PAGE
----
band break ...dj time

merry christmas!... belatedly..

 ...the calm after the beautiful and  "perfect storm" ...back to an empty house


Down in the Boondocks ("Kua")

A Christmas story in Samoa Planet on which I commented.

Excerpts from the story 

The air-condition dial in the office is set at 24 degrees centigrade, but on a very hot day like today, you can feel the blistering heat penetrating ever so quietly through the massive window pane overlooking the Savalalo Flea Market. The thickly-pleated curtains provide a buffer between the humidity on the outside and the comforts of an air conditioned office on the inside. It is only then that one muses over the spoils of corporate existence that seems so far removed from the huff and buff of the Fish Market next door or the smoke filled bus depot alive with commuters going about their usual daily grind.

I peel back the curtains to take a peek at the crowd outside and witness a fracas in the car park of what appears to be two young girls pulling at each other’s hair. What is more noticeable though is that one of them is wearing a Santa hat which seems to stay firmly attached amidst their energetic tug-of-war. Santa Hat!

My forehead cringes into thin layers of fatty tissues as I ponder the significance of it all which reminds me it is Christmas this week. I am curious to find out what the young ladies are fighting over and since I haven’t taken my afternoon tea break, I decide to wander over to the car park and have a bit of a nosey around.... I lean over the counter and ask the shopkeeper about the fight and was the least amazed at how fast the news travels in this small community of ours.

According to her husband who witnessed the fight up close, the two cousins are from ‘kua’ and they were arguing over the Christmas hat.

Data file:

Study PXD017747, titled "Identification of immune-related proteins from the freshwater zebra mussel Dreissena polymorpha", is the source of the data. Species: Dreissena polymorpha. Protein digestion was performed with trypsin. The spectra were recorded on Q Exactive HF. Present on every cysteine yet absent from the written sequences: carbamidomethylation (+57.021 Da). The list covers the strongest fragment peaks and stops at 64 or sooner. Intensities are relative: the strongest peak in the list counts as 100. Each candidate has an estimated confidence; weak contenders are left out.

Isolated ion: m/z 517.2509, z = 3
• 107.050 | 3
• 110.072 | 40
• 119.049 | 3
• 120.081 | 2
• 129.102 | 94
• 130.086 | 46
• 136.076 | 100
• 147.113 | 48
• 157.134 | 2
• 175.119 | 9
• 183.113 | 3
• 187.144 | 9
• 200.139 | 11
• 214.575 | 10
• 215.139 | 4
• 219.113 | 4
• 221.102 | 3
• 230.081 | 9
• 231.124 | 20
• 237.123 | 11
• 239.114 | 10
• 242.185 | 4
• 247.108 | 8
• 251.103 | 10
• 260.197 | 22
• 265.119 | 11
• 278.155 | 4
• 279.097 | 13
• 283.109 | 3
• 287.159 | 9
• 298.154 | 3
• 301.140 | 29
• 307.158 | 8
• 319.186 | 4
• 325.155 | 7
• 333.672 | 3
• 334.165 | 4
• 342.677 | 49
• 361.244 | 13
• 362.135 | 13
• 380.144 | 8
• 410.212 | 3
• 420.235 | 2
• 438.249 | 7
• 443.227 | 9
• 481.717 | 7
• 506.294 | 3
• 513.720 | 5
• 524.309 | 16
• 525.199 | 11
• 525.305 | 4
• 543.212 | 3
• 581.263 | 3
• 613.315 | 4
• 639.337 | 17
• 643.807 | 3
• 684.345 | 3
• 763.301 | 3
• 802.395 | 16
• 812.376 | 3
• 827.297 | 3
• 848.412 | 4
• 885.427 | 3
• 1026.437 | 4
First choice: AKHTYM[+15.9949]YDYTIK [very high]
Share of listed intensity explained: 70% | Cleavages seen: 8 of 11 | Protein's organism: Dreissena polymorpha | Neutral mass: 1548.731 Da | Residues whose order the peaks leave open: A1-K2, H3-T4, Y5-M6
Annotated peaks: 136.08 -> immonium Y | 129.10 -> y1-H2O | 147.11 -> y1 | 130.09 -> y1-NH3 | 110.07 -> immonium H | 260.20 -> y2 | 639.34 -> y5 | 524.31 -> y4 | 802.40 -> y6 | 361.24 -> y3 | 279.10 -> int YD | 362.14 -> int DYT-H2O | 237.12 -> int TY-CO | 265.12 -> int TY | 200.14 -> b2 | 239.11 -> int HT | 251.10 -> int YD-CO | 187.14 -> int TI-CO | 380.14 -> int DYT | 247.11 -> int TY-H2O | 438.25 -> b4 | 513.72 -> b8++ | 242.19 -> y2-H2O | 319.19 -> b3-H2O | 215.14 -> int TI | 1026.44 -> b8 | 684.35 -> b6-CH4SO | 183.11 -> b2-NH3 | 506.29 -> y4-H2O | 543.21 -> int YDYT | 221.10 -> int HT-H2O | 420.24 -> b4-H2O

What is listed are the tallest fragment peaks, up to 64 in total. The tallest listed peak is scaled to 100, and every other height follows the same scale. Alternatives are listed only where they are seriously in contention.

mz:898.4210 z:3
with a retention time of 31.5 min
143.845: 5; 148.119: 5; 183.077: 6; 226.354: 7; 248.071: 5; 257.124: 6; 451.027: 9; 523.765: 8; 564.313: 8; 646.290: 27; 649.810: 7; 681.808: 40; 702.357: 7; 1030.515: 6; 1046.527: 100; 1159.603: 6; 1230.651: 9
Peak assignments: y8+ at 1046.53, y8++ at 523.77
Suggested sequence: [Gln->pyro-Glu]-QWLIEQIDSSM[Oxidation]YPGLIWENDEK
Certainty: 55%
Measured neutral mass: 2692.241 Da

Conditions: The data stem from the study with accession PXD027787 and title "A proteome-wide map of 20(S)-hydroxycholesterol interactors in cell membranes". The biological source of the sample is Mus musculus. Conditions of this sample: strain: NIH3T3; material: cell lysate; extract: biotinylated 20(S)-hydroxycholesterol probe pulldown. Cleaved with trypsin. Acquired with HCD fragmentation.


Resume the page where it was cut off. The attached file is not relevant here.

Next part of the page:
The two young ladies fighting over a Christmas hat never doubted for one moment, that the red woolen hat with blinking neon lights and probably made in China, was worth fighting for.

But is Christmas what it’s supposed to be anymore? Is it worth grovelling over? Is the three tala Christmas hat worth the hair pulling and the tears?

For the two young ladies who fought over the Christmas hat, I am sure that by the time they get on the bus on the way home at the end of the day, they would have experienced the ups and downs of Christmas through their own eyes – while getting caught up in the frenzy of pre-Christmas Apia. Hopefully they would have kissed and made up and learn to share their Christmas Hat with blinking neon lights on Christmas Day.  -- (Emphases mine)

My Comment:
  1. Kalofa e, i gai o’u kasegi mai kua..hahahaaa!
    I couldn’t help but mull the significance and/or implication of “kua” in the story. I think I know, having been born and raised in “kua” myself.
    Unless the word has gone through amelioration, it still carries the stigma that it had when I was growing up. For those not in the know, “kua” (kooh-ah) is a Samoan word that means “outback”, “back country” etc. It connotes backwardness, from the bush, boonies, destitution, inferiority, etc. I believe this is how kua is used in the story – intentional or not. The poor and backward context is compounded and made more compelling by the vivid, offsetting and contrasting description of the city/town (Apia) and the rich lifestyle of “corporate existence” (air-conditioned office, massive window panes, thickly-pleated curtains, afternoon tea break, etc.). If that’s not enough, the fact that the ladies were fighting over a “three tala Christmas hat” which was “probably made in China” amplifies the stigma of the poor and penniless people of “kua” fighting over cheap stuff.
    Tourism may help in ameliorating the word (from a pejorative to an approbative) through its association with modern resorts, beautiful beaches and accommodations in the villages (kua). However, the insinuations such as those in the story only serve to rekindle and resurrect the stigma.
    What would have made the story a lot more profound, beautiful, more meaningful and “Christmassy”, however, would be a redemption (pun intended) of the kua ladies. This can be done by mentioning the rustic, poor, humble, lowly and inferior conditions in which the Savior was born, and then liken those to the similar conditions in kua – poor, inferior, lowly and humble. Jesus may very well have been born in “kua” in other words.
    And as for me, even while I now live in the richest country in the world, I still, personally, would rather spend Christmas in the simple, lowly, poor, rustic village in kua. And definitely not in Apia either.
    … ia fai aku ai fo’i!